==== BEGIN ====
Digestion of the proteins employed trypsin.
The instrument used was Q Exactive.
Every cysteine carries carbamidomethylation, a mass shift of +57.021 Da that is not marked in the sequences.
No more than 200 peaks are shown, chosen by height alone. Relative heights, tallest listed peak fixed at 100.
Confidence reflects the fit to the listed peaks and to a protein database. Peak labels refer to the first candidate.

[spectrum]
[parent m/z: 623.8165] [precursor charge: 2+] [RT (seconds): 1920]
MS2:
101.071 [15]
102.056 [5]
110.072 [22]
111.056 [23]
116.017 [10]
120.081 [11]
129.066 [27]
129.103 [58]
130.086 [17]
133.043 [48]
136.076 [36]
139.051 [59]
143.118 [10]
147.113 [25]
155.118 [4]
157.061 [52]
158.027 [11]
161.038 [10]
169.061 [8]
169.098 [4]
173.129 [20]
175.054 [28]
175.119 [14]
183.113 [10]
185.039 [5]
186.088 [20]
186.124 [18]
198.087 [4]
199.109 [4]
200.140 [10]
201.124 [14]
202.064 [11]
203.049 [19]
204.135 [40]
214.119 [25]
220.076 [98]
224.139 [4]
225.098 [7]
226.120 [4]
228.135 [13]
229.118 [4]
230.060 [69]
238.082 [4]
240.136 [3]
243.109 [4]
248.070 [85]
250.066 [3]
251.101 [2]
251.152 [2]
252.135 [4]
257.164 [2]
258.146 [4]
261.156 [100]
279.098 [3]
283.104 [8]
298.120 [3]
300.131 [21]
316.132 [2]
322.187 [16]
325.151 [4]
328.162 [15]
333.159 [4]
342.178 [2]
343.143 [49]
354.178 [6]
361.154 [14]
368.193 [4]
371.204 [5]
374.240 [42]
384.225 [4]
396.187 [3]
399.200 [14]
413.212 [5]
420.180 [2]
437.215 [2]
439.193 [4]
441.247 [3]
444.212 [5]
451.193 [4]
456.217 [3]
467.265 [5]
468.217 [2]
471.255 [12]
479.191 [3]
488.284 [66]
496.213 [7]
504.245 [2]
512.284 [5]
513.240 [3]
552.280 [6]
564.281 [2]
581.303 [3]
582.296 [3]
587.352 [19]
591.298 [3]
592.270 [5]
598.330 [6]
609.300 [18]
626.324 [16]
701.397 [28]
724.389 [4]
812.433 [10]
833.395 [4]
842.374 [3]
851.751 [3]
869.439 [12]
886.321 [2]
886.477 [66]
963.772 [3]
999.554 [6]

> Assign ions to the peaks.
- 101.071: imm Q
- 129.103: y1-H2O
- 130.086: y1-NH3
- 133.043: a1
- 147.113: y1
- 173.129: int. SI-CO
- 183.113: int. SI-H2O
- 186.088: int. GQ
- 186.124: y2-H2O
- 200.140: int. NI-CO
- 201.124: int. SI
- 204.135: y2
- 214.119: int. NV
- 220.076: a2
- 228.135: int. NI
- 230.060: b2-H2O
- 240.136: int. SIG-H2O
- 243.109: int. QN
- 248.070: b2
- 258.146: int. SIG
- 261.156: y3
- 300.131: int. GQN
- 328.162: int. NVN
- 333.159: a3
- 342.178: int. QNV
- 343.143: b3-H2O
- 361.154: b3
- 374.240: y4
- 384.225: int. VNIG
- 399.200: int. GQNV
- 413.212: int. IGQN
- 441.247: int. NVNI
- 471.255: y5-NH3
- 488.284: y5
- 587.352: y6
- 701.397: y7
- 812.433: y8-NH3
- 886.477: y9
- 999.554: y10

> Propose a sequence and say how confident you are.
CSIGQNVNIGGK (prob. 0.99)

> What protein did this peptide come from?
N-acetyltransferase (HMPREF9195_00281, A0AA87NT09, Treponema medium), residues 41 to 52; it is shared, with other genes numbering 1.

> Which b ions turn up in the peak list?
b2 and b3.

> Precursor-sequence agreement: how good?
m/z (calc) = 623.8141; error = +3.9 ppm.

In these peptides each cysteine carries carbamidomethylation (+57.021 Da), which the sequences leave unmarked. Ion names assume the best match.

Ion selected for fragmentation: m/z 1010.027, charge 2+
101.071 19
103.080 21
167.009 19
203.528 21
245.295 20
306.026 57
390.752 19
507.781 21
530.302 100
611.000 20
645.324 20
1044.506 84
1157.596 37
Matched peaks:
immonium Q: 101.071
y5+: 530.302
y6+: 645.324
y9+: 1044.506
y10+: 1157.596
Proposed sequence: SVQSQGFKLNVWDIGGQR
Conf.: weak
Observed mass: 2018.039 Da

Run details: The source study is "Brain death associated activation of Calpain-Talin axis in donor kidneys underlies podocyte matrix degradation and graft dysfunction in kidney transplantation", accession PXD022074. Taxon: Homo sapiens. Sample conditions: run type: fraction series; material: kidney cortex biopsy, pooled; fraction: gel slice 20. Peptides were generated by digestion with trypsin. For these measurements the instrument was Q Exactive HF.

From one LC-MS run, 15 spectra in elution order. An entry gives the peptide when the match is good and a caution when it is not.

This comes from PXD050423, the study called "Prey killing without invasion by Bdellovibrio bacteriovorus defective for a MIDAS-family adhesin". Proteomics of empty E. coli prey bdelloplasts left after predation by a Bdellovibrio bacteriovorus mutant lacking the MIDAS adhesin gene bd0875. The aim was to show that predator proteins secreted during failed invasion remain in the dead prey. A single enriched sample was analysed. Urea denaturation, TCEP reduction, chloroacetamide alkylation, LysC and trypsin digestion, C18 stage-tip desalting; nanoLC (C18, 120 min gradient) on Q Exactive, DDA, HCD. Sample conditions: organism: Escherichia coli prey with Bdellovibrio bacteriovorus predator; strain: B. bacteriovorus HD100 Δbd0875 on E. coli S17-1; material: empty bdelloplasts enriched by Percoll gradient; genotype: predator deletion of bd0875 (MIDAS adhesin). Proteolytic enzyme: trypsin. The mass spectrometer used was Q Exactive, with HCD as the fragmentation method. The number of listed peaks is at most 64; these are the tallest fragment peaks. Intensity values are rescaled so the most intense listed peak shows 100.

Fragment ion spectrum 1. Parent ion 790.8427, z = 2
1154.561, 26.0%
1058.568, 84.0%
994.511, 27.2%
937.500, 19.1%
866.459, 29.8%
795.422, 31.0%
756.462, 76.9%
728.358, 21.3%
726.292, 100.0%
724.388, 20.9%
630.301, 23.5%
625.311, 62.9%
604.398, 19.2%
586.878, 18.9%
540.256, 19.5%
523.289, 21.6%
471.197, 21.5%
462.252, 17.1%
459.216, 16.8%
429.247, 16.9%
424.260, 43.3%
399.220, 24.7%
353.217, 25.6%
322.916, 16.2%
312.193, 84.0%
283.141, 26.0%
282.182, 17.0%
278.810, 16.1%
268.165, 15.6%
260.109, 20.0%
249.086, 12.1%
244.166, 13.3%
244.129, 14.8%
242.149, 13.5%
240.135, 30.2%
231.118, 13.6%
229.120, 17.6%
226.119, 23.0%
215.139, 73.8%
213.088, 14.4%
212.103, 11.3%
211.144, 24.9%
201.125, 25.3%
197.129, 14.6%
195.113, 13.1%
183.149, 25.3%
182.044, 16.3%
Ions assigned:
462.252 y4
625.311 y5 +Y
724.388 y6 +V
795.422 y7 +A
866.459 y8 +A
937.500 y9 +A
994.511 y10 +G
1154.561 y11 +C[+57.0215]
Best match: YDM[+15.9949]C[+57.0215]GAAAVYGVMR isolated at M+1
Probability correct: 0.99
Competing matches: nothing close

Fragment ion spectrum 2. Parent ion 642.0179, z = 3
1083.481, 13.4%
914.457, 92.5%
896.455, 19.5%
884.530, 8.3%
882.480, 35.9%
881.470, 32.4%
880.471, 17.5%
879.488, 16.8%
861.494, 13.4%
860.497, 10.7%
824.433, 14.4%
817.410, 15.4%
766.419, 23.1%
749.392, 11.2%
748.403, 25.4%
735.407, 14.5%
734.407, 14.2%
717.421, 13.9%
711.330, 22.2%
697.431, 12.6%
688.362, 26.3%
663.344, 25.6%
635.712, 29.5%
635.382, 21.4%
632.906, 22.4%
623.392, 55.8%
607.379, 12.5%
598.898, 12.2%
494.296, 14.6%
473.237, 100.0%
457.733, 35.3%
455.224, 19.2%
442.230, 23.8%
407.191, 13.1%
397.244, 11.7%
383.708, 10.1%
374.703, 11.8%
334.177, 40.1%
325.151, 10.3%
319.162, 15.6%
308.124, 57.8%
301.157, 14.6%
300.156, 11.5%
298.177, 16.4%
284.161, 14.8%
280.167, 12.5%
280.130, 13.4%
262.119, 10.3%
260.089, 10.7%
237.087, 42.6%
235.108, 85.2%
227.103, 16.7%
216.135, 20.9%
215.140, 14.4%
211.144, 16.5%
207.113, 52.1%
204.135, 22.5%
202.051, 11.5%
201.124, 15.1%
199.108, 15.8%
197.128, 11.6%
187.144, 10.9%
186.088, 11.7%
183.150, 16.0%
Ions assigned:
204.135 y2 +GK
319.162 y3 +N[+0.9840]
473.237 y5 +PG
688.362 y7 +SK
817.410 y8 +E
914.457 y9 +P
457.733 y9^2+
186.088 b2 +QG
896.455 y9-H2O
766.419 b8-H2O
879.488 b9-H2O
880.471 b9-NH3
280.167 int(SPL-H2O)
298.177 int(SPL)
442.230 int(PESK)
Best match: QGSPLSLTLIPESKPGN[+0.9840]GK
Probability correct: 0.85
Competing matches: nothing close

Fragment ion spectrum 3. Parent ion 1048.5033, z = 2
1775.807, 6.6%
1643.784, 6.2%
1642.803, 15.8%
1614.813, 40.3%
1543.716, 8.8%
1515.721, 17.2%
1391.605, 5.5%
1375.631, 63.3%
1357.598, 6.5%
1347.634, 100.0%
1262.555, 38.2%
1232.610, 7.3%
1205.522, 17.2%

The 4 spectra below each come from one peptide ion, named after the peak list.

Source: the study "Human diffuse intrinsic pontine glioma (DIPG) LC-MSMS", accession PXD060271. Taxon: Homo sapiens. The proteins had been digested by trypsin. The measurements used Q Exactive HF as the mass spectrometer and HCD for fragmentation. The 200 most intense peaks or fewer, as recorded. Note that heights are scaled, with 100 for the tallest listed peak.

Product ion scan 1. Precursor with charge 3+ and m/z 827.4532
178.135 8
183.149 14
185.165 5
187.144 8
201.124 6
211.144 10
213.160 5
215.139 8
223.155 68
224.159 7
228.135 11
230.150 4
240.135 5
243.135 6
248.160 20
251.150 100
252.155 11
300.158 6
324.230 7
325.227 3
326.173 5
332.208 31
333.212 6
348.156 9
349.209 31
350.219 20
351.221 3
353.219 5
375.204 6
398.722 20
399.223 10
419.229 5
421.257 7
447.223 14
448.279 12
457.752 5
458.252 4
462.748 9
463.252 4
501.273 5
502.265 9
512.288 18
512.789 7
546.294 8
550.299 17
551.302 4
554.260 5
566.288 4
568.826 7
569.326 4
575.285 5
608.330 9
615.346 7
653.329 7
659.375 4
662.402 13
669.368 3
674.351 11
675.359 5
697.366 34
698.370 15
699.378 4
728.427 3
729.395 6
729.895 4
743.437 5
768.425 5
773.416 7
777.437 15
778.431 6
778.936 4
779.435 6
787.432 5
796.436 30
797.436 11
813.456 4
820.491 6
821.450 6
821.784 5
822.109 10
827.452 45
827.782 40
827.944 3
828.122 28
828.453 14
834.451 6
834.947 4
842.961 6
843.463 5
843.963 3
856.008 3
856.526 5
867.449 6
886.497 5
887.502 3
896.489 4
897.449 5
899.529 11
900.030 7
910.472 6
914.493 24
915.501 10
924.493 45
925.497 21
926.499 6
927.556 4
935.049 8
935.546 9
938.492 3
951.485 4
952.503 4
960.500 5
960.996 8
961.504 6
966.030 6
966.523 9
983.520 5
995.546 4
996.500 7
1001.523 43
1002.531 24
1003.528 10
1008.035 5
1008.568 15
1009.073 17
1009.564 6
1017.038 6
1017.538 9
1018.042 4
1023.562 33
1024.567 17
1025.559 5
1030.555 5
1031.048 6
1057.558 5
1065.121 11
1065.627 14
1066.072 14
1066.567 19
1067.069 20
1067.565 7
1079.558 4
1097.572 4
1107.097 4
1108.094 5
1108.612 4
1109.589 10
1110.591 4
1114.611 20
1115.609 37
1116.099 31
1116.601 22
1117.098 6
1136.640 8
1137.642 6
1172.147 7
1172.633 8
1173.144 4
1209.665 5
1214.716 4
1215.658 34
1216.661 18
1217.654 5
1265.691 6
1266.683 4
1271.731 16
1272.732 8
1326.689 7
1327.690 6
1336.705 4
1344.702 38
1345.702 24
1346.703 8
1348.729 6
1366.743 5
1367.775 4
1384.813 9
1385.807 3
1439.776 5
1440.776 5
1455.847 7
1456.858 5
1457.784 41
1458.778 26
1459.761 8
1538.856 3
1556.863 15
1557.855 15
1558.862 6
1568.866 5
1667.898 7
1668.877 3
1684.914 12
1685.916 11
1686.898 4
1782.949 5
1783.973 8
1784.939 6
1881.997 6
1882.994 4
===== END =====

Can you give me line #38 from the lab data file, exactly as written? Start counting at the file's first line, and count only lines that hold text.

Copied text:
200.140 [10]